New Delhi: What if someone told you that they could give your child’s future career a boost by subjecting them to a DNA test? It may sound bizarre, but that’s exactly what Genleap, a new edtech startup, is claiming it can do, with a little help from psychometric tests and the “science” of astrology too.
Experts have panned the startup’s claims as “unscientific”, flagging the “devastating” effects the exercise in question can have on children. Genetics, they say, have a big role in deciding a lot of things, but “cannot tell us with any certainty how our lives will play out”.
Even so, Genleap, which describes itself as the “world’s first DNA based self-discovery, upskilling and employability platform”, claims its work is backed by “scientific evidence and research”.
The company said Tuesday that it has already raised Rs 60 crore from marquee investors in its seed round.
Speaking to ThePrint, Genleap co-founder and CEO Nimish Gupta said the platform aims to not only predict career choices for children, but also help adults upgrade their careers.
“The genomics will give a person’s inner strength — what they are capable of, psychometric analysis will give you their state of mind, and cognitive astromancy will take into account stellar calculations to predict the correct career choices for a child or an adult,” Gupta added.
A Rs 10,000 ‘evaluation’ for career success
After enrolling on the platform, users will undergo three types of evaluation. First, a saliva sample will be taken for DNA extraction. This will be followed by psychometric testing and astrological calculations based on one’s date and time of birth. On the basis of these three data points, the platform will come up with the top 10 career choices for the child or adult.
“The idea is to identify the competence, interest, and potential of a person in the most effective manner. Most of the time people are confused about their career choices and land up in the wrong profession, often because of pressure from friends or family. With this platform, we hope to conduct a 360-degree evaluation of a person’s personality,” Gupta said.
Genleap will be launched for the public in January 2022 and the programme will cost consumers Rs 10,000 initially, Gupta told ThePrint.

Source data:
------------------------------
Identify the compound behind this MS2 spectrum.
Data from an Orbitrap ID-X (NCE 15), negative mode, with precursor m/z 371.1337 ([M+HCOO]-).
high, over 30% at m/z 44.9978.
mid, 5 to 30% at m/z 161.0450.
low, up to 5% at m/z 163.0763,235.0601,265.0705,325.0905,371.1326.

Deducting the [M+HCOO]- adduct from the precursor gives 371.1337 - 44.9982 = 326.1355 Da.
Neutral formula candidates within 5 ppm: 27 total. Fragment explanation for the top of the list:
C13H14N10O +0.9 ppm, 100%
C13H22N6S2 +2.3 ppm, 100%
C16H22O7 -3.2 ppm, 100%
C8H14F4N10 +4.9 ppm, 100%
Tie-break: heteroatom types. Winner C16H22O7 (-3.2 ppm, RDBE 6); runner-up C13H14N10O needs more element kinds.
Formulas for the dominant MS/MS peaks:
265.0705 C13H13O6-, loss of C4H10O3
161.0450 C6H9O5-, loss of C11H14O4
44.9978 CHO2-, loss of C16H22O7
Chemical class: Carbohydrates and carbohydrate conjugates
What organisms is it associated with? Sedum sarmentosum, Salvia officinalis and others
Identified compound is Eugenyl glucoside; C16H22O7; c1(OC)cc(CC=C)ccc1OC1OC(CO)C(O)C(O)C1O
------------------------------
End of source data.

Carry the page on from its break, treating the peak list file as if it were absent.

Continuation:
A statement released by the startup claimed that some prominent educational institutions are looking forward to utilising Genleap.
Experts question validity of claims
Experts in the fields of genomics and psychology are more than sceptical about the startup’s assertions and suggest that people should exercise due caution before signing up.
“A lot of psychometric tests can be used as statistical markers within a group but it’s not a good basis for making predictions about future potential,” Anusnigdha, an assistant professor of psychology at the Andhra Pradesh-based Krea University, told ThePrint.
“If used correctly, psychometrics can be helpful. But used in this broad way, the claims that the company is making are unscientific. The effects can be devastating on the child depending on how old they are.”
According to her, the way the company has described its capabilities brings to mind the generic hit-or-miss predictions of astrology — which is a part of the Genleap package. It is worth noting here that the scientific community generally regards astrology as a pseudoscience despite the widespread belief in it.
About the DNA testing, Anusnigdha said that genetic determinism — the idea that genes determine our destiny above and beyond environmental and cultural factors — is reminiscent of eugenics and inherently racist.
A genetics researcher at a leading government institute, who did not wish to be identified, said that there is limited scientific basis for making predictions based on genetics. Our genome, which is the sum total of our genetic material, does play a role in everything from our physical appearance, to behavioural traits, to the diseases we develop, but it cannot tell us with any certainty how our lives will play out.
The researcher explained that “heritability” is a parameter that measures how differences in our genes account for differences in our traits. “Most traits have low heritability, which is why genes cannot reliably predict our predispositions and actions,” the researcher said.
Asked about the experts’ misgivings, Genleap co-founder Nimish Gupta insisted that the company’s claims were based on “scientific evidence and research”.
“We rely on three sciences to cross-validate the personality, behaviour, and aptitudes of a person. Genomics gives inborn traits, psychometrics gives acquired strengths, and astromancy gives natal strengths. There is enough scientific evidence and research that backs the work that we are doing and this is an evolving area.”
(Edited by Asavari Singh)